Albéniz: Pepita Jiménez

Our rating 
3.0 out of 5 star rating 3.0

WORKS: Pepita Jiménez
PERFORMER: Carol Vaness, Plácido Domingo, Jane Henschel, Enrique Baquerizo, Carlos Chausson; Orquesta y Coro de la Comunidad de Madrid/José De Eusebio
CATALOGUE NO: 477 6234


Once again, following Merlin, Plácido Domingo fronts the pioneering efforts of conductor José De Eusebio in an Albéniz revival. These operas were vanity deals with a patron, the English amateur poet Francis Burdett Money-Coutts. Albéniz received from Coutts’s banking activities an income he couldn’t refuse, and had to set his libretti in return. Pepita Jiménez, based on a popular novel of love and deception in Andalucia, was the nearest to a success. Coutts’s condensed version features some dramatic lacunae – Act I ends in the threat of a duel, of which no more is heard – as well as a cringe-making Victorian literary style like WS Gilbert without the humour (‘Where is that garçon?/Gone for a parson’). The words are set with astounding fidelity to their cadences and rhythms, so that the orchestra, with due nods to Massenet and verismo, carries much of the melodic development. Albéniz surprisingly conjures up a big finish all the more effective for the prevailing delicacy. Domingo’s character is a study in doubt and denial, sung with characteristic concentration, ready to rise to his two peak moments. Pepita herself, intimating the Merry Widow crossed with Thaïs, lures him from his religious calling in a sparky role that Teresa Berganza once put her mark on. Carol Vaness makes heavy weather, and most of the cast tackle the English language with impressive diction at the expense of verve. There’s a delicious cameo for children’s chorus, but the main stars are the orchestra, fluent under De Eusebio’s guidance.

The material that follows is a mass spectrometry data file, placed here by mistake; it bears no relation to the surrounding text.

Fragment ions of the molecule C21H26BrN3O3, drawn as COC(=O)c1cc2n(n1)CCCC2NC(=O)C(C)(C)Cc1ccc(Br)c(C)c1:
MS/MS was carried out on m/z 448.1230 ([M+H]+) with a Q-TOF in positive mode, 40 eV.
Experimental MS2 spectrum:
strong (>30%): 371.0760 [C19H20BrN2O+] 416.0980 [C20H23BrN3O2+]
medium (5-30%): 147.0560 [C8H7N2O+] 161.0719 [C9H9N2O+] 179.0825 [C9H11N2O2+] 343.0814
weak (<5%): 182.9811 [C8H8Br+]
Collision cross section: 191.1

Robert Maycock